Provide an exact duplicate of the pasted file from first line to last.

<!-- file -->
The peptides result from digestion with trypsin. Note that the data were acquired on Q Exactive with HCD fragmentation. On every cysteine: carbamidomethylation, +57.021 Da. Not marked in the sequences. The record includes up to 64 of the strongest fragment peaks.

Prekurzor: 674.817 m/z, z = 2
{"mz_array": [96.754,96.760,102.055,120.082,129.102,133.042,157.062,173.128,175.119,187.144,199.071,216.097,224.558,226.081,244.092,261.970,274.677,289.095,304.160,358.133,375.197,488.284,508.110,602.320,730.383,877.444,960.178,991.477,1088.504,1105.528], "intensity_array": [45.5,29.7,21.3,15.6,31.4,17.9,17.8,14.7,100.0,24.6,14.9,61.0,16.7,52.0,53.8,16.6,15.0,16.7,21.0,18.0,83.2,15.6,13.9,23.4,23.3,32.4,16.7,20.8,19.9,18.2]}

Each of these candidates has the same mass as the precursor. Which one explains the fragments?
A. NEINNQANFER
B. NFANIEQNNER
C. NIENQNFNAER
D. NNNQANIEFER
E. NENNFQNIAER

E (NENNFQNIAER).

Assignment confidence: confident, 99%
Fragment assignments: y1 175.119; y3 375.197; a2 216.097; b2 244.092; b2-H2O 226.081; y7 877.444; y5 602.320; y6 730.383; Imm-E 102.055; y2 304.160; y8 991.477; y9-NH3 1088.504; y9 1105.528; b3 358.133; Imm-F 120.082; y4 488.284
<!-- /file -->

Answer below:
The peptides result from digestion with trypsin. Note that the data were acquired on Q Exactive with HCD fragmentation. On every cysteine: carbamidomethylation, +57.021 Da. Not marked in the sequences. The record includes up to 64 of the strongest fragment peaks.

Prekurzor: 674.817 m/z, z = 2
{"mz_array": [96.754,96.760,102.055,120.082,129.102,133.042,157.062,173.128,175.119,187.144,199.071,216.097,224.558,226.081,244.092,261.970,274.677,289.095,304.160,358.133,375.197,488.284,508.110,602.320,730.383,877.444,960.178,991.477,1088.504,1105.528], "intensity_array": [45.5,29.7,21.3,15.6,31.4,17.9,17.8,14.7,100.0,24.6,14.9,61.0,16.7,52.0,53.8,16.6,15.0,16.7,21.0,18.0,83.2,15.6,13.9,23.4,23.3,32.4,16.7,20.8,19.9,18.2]}

Each of these candidates has the same mass as the precursor. Which one explains the fragments?
A. NEINNQANFER
B. NFANIEQNNER
C. NIENQNFNAER
D. NNNQANIEFER
E. NENNFQNIAER

E (NENNFQNIAER).

Assignment confidence: confident, 99%
Fragment assignments: y1 175.119; y3 375.197; a2 216.097; b2 244.092; b2-H2O 226.081; y7 877.444; y5 602.320; y6 730.383; Imm-E 102.055; y2 304.160; y8 991.477; y9-NH3 1088.504; y9 1105.528; b3 358.133; Imm-F 120.082; y4 488.284